Software-defined flash provides a way to unleash the full performance of solid state drives (SSDs), while cutting the cost per megabyte of flash storage substantially.
This price and performance double whammy has already been achieved in the confines of data centers operated by Baidu, the Chinese web services giant. Technology developed in web-scale data centers in the cloud invariably trickles down to enterprise data centers, so it’s a good bet that software-defined flash will be available to medium and large businesses within the next few years.
Before we take a closer look at software-defined flash, let’s examine the problem with SSD storage. Although it offers a significant performance benefit over hard disk drives, it’s relatively expensive. And a significant part of the cost of SSDs comes down to the fact that they are not designed to work at maximum efficiency, explains Jim Handy, a solid state storage expert and semiconductor analyst at Objective Analysis. “SSDs are not optimized for storage — they are designed to look as much like hard disk storage as possible, and that means that there are processes going on to hide the nature of SSD storage from the software that uses it,” he says.
The reason for that is that most software — especially legacy applications and operating systems — has been designed to work with spinning disks. It’s what applications expect, so SSDs have to emulate hard disks. In very basic terms, most software talks in the language of hard disk drive storage, and SSDs are expected to translate that language in to SSD language for themselves.
“The difficulty with legacy software is that it would take phenomenal efforts to upgrade it to take (full) advantage of flash,” says Handy, “so the approach has been to leave it well alone and try to use something that looks like a very fast hard drive.”
That means that while the flash controllers in SSDs are busy writing and reading data, they are also managing all the things that an application or operating systems doesn’t bother with.
What sorts of things? Things like wear leveling — ensuring that the cells of flash memory are all used equally so that some cells don’t get over used and burned out; and garbage collection — moving pages of valid data to new blocks while leaving invalid data so that the entire original block containing only invalid data can be erased and freed for reuse. (That’s necessary because although SSDs can write at a page level, they can only erase an entire block of multiple pages. So to delete a page of invalid data, the SSD needs to delete the entire block that contains that page.)
Garbage collection is connected to something else that’s necessary in an SSD: overprovisioning. Essentially an SSD with a given physical capacity has a lower usable capacity. (A typical 128GB consumer SSD may be offer 120GB of usable capacity (7% overprovisioning) while a 128GB enterprise SSD may be 28% overprovisioned, offering 100GB of usable space.)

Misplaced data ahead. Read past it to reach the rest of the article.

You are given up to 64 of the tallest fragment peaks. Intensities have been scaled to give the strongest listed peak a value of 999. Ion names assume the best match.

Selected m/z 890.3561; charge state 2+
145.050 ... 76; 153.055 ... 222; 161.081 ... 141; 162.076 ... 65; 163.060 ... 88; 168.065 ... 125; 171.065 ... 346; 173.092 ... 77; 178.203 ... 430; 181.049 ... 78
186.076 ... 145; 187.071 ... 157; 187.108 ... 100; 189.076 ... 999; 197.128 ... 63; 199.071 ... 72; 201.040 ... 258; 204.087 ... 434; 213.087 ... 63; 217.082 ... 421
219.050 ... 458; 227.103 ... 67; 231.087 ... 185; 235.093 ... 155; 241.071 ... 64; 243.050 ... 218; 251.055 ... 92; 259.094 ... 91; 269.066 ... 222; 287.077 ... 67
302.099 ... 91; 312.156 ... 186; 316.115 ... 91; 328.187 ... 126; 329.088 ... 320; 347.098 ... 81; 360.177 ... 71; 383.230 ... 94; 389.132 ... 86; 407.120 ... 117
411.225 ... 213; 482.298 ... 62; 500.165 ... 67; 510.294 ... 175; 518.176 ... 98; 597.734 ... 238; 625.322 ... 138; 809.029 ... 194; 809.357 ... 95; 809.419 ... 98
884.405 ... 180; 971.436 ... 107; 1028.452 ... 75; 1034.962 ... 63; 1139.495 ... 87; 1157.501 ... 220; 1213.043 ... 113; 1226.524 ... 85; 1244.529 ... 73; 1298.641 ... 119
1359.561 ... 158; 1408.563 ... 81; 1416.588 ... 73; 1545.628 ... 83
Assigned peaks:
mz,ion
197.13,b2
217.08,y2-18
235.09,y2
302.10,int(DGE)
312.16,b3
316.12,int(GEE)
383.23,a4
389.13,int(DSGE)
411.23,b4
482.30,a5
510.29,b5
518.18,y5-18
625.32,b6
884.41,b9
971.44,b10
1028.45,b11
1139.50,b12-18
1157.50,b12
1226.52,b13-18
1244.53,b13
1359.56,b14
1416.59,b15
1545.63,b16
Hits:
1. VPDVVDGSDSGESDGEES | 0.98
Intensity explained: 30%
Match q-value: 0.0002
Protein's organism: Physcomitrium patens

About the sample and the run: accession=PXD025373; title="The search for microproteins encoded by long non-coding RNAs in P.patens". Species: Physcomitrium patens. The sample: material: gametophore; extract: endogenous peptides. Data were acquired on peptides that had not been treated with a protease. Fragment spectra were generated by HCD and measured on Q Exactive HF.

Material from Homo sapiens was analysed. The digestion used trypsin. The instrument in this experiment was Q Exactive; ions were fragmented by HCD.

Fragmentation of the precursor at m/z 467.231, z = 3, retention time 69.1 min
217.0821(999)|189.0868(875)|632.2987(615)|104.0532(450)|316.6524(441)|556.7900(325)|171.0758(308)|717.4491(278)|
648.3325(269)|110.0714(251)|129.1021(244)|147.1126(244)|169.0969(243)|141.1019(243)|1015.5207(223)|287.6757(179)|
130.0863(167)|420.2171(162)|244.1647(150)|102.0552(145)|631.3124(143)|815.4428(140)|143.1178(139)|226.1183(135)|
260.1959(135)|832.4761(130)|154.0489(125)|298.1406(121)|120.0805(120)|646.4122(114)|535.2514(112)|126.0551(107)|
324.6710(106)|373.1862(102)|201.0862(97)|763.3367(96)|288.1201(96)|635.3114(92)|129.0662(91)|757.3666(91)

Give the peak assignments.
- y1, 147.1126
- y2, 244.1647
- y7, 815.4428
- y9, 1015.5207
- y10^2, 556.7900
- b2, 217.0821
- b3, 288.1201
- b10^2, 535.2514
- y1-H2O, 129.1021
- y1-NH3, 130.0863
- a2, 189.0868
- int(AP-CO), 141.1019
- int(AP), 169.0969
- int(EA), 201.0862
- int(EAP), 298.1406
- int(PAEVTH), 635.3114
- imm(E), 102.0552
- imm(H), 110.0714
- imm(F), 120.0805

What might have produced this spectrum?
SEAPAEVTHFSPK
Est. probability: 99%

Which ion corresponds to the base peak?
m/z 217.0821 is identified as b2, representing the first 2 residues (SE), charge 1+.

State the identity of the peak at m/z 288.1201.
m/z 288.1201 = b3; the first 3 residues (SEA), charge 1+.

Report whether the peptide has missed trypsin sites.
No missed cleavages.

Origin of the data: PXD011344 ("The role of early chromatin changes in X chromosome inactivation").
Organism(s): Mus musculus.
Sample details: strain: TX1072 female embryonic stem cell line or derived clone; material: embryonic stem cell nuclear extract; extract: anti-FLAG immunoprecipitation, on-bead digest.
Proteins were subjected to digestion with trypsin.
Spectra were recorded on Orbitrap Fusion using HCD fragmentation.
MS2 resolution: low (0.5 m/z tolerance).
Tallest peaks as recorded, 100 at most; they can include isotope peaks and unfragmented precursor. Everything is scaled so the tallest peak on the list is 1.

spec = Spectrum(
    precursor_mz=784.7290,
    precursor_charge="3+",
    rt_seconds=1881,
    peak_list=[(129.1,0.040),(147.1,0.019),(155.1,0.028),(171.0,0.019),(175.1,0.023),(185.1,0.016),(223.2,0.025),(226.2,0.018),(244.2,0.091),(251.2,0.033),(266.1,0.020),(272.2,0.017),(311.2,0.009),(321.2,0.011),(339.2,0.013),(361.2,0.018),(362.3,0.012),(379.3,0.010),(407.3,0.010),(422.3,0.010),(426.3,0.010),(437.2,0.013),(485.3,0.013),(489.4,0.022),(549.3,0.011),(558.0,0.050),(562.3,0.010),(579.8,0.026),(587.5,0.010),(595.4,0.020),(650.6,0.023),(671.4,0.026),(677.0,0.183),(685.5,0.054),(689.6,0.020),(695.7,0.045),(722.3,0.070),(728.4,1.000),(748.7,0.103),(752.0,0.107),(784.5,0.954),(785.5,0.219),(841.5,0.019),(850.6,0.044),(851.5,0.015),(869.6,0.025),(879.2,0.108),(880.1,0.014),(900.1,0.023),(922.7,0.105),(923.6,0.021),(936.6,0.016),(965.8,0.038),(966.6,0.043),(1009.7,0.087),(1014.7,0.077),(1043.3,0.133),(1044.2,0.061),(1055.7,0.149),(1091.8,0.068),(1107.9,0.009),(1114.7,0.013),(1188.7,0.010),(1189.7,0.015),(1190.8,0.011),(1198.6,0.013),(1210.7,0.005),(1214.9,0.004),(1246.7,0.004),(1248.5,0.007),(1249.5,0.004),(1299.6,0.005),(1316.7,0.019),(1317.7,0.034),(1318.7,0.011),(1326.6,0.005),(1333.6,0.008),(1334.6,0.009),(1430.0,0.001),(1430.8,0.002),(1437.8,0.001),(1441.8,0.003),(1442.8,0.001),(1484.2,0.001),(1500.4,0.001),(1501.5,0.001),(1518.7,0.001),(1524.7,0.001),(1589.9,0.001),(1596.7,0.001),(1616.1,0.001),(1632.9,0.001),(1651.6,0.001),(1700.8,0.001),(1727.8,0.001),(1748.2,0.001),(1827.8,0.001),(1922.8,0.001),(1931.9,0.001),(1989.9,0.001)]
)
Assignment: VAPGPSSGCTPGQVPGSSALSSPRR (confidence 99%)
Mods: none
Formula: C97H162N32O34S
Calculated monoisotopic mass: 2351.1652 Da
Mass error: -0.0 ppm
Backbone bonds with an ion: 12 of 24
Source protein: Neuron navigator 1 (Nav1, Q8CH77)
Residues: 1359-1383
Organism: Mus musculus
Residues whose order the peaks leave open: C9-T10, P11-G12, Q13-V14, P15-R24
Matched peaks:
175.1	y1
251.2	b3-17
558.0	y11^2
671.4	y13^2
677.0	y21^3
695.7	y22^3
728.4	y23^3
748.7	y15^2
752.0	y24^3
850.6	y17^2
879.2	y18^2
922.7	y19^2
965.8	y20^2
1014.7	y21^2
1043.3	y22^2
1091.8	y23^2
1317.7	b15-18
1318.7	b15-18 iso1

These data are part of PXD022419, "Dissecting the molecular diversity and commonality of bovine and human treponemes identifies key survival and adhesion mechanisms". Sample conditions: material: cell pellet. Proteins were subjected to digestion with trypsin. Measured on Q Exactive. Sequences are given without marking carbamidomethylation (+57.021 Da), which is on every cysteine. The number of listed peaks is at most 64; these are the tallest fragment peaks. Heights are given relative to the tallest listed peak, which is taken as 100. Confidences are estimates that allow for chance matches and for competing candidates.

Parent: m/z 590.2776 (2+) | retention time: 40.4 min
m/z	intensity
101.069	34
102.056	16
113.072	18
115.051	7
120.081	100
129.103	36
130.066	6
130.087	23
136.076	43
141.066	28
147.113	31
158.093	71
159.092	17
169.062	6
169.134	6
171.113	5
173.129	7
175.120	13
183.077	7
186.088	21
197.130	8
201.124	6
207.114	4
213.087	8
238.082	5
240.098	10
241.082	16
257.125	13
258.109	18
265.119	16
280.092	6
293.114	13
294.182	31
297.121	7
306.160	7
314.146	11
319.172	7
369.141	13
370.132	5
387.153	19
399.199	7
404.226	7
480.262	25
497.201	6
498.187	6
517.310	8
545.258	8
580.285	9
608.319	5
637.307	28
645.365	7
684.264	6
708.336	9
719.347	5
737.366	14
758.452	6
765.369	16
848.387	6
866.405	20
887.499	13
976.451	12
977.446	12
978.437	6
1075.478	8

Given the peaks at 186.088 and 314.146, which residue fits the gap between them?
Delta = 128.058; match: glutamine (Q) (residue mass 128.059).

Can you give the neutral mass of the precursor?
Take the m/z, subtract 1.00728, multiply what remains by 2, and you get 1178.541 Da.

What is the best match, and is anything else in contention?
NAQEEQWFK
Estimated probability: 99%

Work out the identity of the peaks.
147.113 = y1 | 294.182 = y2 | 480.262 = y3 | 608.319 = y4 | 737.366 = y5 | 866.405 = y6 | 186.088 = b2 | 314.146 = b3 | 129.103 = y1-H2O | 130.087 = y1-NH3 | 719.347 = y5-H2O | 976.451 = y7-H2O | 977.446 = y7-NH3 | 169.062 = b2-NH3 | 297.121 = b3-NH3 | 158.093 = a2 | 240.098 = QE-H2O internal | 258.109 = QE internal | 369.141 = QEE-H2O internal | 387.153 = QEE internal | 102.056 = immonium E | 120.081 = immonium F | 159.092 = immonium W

The difference between physical and usable capacity is set aside as an area of empty blocks. These empty blocks can be used by the SSD’s controller to store pages of data which have been moved from other blocks that also contain invalid pages of data so that those invalid pages can be deleted. Overprovisioning also gives the controller more flexibility when it comes to wear levelling.
So the question is this: What if SSDs could be made speedier by taking out those functions of the controller that could be better performed by a host server (with a reconfigured operating system or application or both)?
Baidu’s software-defined flash system involves host software modification, but also modification to the SSDs themselves by reprogramming their field-programmable gate array(FPGA) -based controllers, according to a paper published by Baidu engineers and a researcher from Peking University and Wayne State University. This provides an interface so that the software can more directly access the SSD’s internal operations and interact with them in a way more suited to their performance characteristics.
What Baidu did was remove the DRAM buffer in its SSDs as well as remove from the controller the logic for garbage collection, static wear levelling and inter-chip parity coding. These SSD housekeeping functions were instead made the responsibility of the host software. It then exposed all 44 internal NAND channels to the system software.